Once Suricata is started, you can use the provided script suricatasc to connect to the command socket and ask for pcap treatment:

root@tiger:~# suricatasc
>>> pcap-file /home/benches/file1.pcap /tmp/file1
Success: Successfully added file to list
>>> pcap-file /home/benches/file2.pcap /tmp/file2
Success: Successfully added file to list
>>> pcap-file-continuous /home/pcaps /tmp/dirout
Success: Successfully added file to list

You can add multiple files without waiting the result: they will be sequentially processed and the generated log/alert files will be put into the directory specified as second arguments of the pcap-file command. You need to provide absolute path to the files and directory as Suricata doesn’t know from where the script has been run. If you pass a directory instead of a file, all files in the directory will be processed. If using pcap-file-continuous and passing in a directory, the directory will be monitored for new files being added until you use pcap-interrupt or delete/move the directory.

To know how many files are waiting to get processed, you can do:

>>> pcap-file-number
Success: 3

To get the list of queued files, do:

>>> pcap-file-list
Success: {'count': 2, 'files': ['/home/benches/file1.pcap', '/home/benches/file2.pcap']}

To get current processed file:

>>> pcap-current
Success:
"/tmp/test.pcap"

When passing in a directory, you can see last processed time (modified time of last file) in milliseconds since epoch:

>>> pcap-last-processed
Success:
1509138964000

To interrupt directory processing which terminates the current state:

>>> pcap-interrupt
Success:
"Interrupted"

18.5. Build your own client

The protocol is documented in the following page https://redmine.openinfosecfoundation.org/projects/suricata/wiki/Unix_Socket#Protocol

The following session show what is send (SND) and received (RCV) by the server. Initial negotiation is the following:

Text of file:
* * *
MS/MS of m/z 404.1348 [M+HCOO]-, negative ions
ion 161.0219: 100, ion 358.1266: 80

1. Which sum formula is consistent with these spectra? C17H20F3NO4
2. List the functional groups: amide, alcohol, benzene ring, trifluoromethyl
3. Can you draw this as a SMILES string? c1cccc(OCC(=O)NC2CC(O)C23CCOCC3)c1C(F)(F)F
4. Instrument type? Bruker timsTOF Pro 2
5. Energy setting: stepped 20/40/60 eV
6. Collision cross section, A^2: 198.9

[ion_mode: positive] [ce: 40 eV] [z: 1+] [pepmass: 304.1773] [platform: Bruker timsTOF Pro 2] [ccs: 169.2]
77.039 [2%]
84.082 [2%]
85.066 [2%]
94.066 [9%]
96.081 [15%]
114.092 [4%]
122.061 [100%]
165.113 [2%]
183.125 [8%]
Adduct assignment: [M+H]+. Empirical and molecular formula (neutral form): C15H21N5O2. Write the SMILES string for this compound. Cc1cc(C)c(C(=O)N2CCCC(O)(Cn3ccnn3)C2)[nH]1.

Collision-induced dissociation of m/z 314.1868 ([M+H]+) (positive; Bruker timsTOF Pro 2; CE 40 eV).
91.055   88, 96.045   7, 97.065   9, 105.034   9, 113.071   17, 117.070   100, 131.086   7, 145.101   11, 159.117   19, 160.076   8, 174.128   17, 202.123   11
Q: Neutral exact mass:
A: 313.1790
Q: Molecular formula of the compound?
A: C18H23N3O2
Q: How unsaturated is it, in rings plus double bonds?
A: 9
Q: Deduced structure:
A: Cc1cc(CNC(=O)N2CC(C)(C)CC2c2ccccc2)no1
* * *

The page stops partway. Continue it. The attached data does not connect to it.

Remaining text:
# suricatasc
SND: {"version": "0.1"}
RCV: {"return": "OK"}

Once this is done, command can be issued:

>>> iface-list
SND: {"command": "iface-list"}
RCV: {"message": {"count": 1, "ifaces": ["wlan0"]}, "return": "OK"}
Success: {'count': 1, 'ifaces': ['wlan0']}
>>> iface-stat wlan0
SND: {"command": "iface-stat", "arguments": {"iface": "wlan0"}}
RCV: {"message": {"pkts": 41508, "drop": 0, "invalid-checksums": 0}, "return": "OK"}
Success: {'pkts': 41508, 'drop': 0, 'invalid-checksums': 0}

In pcap-file mode, this gives:

>>> pcap-file /home/eric/git/oisf/benches/sandnet.pcap /tmp/bench
SND: {"command": "pcap-file", "arguments": {"output-dir": "/tmp/bench", "filename": "/home/eric/git/oisf/benches/sandnet.pcap"}}
RCV: {"message": "Successfully added file to list", "return": "OK"}
Success: Successfully added file to list
>>> pcap-file-number
SND: {"command": "pcap-file-number"}
RCV: {"message": 1, "return": "OK"}
>>> pcap-file-list
SND: {"command": "pcap-file-list"}
RCV: {"message": {"count": 1, "files": ["/home/eric/git/oisf/benches/sandnet.pcap"]}, "return": "OK"}
Success: {'count': 1, 'files': ['/home/eric/git/oisf/benches/sandnet.pcap']}
>>> pcap-file-continuous /home/eric/git/oisf/benches /tmp/bench 0 true
SND: {"command": "pcap-file", "arguments": {"output-dir": "/tmp/bench", "filename": "/home/eric/git/oisf/benches/sandnet.pcap", "tenant": 0, "delete-when-done": true}}
RCV: {"message": "Successfully added file to list", "return": "OK"}
Success: Successfully added file to list

There is one thing to be careful about: a Suricata message is sent in multiple send operations. This result in possible incomplete read on client side. The worse workaround is to sleep a bit before trying a recv call. An other solution is to use non blocking socket and retry a recv if the previous one has failed.

Pcap-file json format is:

{
  "command": "pcap-file",
  "arguments": {
    "output-dir": "path to output dir",
    "filename": "path to file or directory to run",
    "tenant": 0,
    "continuous": false,
    "delete-when-done": false
  }
}

output-dir and filename are required. tenant is optional and should be a number, indicating which tenant the file or directory should run under. continuous is optional and should be true/false, indicating that file or directory should be run until pcap-interrupt is sent or ctrl-c is invoked. delete-when-done is optional and should be true/false, indicating that the file or files under the directory specified by filename should be deleted when processing is complete. delete-when-done defaults to false, indicating files will be kept after processing.